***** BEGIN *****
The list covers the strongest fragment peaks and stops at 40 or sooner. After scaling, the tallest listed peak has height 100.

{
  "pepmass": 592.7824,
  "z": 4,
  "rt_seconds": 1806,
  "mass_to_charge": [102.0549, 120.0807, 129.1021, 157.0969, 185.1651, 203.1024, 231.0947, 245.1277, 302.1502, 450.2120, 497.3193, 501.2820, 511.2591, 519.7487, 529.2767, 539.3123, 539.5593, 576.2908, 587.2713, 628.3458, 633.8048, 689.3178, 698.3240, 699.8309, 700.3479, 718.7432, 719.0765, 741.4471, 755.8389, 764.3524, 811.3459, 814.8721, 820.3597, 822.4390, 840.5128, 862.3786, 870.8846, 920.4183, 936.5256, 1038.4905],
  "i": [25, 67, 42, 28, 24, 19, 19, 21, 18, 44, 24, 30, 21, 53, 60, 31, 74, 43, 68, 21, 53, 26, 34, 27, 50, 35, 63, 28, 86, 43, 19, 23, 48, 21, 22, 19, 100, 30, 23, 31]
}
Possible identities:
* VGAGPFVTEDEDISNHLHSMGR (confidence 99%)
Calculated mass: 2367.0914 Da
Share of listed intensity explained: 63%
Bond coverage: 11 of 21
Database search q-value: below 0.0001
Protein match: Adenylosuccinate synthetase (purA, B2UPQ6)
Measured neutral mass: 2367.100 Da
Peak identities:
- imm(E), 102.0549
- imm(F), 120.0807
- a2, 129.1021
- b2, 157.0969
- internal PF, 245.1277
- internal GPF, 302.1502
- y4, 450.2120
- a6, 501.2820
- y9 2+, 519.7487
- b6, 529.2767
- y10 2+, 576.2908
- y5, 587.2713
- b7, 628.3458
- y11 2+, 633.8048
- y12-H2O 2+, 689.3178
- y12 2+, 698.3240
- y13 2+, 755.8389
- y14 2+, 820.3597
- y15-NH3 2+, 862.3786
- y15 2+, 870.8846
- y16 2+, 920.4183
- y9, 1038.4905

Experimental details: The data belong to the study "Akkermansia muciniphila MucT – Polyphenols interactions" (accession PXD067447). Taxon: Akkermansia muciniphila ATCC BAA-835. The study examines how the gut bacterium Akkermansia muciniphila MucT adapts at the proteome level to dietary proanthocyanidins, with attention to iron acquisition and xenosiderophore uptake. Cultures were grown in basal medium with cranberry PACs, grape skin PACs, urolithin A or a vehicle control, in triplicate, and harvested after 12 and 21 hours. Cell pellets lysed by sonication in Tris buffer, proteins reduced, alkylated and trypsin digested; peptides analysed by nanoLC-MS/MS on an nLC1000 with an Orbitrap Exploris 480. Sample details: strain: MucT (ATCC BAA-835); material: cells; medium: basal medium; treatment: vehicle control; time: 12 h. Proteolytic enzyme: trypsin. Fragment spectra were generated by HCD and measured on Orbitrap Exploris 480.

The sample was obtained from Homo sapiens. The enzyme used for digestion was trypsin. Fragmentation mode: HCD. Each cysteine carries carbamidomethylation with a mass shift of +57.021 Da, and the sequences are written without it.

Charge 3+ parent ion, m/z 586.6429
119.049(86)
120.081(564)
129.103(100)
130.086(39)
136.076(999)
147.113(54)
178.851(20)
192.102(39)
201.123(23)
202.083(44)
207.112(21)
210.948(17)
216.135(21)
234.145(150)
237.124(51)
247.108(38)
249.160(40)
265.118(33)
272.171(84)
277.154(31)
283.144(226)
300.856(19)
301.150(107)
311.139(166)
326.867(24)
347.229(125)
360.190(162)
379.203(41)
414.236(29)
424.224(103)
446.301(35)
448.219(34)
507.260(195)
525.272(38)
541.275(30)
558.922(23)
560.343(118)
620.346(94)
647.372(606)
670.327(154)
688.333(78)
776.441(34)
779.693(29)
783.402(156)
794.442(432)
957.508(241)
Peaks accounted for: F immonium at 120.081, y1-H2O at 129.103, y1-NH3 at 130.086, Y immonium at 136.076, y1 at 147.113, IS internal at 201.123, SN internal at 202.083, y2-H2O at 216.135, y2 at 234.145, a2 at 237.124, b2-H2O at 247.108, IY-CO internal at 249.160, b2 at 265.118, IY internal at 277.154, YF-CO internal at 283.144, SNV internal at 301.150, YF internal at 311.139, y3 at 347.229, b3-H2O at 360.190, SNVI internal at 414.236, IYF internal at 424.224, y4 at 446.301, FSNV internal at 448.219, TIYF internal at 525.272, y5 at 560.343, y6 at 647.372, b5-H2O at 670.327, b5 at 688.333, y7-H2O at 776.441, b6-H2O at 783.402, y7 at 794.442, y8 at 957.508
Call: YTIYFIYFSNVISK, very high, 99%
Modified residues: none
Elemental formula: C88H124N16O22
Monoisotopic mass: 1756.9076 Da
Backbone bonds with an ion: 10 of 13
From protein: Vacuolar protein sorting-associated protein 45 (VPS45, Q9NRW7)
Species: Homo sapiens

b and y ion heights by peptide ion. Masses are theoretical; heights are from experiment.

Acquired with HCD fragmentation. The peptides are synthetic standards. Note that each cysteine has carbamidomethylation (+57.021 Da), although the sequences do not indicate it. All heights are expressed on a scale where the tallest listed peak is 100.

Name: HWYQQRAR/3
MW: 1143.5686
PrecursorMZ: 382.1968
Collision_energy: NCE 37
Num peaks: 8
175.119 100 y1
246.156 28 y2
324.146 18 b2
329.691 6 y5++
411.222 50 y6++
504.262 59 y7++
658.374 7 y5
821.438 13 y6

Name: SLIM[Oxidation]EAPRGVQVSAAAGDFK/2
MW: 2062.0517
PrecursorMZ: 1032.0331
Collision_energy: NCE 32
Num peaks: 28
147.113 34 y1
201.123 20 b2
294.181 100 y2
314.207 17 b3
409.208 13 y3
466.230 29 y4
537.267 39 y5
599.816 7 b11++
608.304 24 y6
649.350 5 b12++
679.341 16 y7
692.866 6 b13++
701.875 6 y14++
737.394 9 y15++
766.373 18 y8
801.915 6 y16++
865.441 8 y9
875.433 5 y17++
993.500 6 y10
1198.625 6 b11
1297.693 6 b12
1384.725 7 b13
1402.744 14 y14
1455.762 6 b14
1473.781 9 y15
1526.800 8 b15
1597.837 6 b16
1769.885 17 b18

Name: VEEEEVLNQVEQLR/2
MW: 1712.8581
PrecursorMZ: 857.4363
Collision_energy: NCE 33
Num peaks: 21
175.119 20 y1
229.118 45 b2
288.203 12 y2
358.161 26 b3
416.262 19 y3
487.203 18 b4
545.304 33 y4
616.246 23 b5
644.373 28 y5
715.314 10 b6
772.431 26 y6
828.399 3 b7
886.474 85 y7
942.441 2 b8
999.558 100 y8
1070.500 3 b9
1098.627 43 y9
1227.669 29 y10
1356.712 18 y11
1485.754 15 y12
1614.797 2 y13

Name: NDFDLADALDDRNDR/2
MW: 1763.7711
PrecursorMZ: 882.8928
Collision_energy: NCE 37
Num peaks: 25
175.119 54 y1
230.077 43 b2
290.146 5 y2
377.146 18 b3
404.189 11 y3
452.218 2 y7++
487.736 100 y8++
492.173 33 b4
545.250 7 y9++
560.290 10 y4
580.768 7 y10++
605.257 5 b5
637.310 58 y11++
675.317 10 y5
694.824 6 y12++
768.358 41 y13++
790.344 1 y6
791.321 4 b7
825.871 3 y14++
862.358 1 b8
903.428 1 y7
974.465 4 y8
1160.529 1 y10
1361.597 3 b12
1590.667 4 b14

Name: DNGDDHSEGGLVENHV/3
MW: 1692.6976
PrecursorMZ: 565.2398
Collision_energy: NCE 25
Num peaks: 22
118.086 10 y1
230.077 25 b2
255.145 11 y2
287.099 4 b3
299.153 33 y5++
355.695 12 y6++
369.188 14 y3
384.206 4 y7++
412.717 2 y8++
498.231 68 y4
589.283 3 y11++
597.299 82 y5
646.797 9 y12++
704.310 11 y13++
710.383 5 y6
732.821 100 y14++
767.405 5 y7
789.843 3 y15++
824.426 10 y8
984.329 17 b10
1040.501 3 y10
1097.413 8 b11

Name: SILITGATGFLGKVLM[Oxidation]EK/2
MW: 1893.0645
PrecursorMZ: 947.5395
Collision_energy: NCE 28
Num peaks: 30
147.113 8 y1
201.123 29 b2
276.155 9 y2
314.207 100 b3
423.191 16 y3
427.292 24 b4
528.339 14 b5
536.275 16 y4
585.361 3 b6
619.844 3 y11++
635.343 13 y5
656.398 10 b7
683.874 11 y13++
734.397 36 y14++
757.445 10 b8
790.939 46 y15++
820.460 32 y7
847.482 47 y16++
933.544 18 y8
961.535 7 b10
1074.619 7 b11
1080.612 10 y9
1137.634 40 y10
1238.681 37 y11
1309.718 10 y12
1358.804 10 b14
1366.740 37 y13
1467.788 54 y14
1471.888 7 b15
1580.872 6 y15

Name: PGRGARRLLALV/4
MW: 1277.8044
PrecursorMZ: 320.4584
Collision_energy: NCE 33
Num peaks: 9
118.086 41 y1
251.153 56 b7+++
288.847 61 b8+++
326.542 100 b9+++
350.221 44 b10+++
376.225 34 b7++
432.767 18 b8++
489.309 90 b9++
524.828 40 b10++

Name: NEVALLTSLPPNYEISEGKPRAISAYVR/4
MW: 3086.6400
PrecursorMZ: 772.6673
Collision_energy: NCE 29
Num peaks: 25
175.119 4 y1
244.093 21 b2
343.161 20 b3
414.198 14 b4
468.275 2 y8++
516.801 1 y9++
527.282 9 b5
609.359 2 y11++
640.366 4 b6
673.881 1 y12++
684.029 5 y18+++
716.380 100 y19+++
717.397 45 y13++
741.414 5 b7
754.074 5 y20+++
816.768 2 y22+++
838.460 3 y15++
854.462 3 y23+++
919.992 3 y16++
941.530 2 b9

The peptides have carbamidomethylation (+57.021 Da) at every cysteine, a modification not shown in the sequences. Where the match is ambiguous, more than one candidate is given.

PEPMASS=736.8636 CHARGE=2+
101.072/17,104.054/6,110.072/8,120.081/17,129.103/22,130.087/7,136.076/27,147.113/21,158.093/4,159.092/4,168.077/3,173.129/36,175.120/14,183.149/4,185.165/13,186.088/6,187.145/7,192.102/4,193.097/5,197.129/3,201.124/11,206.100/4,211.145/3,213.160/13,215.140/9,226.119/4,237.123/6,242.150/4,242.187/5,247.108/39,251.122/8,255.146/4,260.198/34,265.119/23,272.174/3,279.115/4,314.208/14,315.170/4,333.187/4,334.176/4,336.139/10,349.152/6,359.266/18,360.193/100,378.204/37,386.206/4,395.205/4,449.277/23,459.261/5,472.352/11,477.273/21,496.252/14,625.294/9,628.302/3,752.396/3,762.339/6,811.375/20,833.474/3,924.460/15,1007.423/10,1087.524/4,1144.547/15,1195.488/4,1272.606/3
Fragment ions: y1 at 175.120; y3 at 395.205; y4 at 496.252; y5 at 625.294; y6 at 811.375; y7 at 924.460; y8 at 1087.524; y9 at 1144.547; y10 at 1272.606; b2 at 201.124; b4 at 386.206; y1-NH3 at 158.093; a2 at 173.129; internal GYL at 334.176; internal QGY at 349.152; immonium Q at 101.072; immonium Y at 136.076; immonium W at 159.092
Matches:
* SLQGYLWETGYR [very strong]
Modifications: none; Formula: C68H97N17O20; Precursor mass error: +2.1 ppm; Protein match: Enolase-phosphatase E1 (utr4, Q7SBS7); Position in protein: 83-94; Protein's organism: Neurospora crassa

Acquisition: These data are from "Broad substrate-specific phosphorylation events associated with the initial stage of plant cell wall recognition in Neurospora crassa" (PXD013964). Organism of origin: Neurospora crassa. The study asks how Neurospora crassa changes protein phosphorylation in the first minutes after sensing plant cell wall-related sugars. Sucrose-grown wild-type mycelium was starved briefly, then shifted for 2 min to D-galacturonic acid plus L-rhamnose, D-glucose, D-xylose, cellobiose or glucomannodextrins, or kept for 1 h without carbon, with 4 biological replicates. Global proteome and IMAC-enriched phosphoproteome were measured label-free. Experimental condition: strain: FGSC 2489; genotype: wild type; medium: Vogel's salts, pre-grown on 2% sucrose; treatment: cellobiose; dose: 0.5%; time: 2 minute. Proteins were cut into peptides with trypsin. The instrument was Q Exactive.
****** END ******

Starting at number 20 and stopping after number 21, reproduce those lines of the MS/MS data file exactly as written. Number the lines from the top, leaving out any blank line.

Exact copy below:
- a2, 129.1021
- b2, 157.0969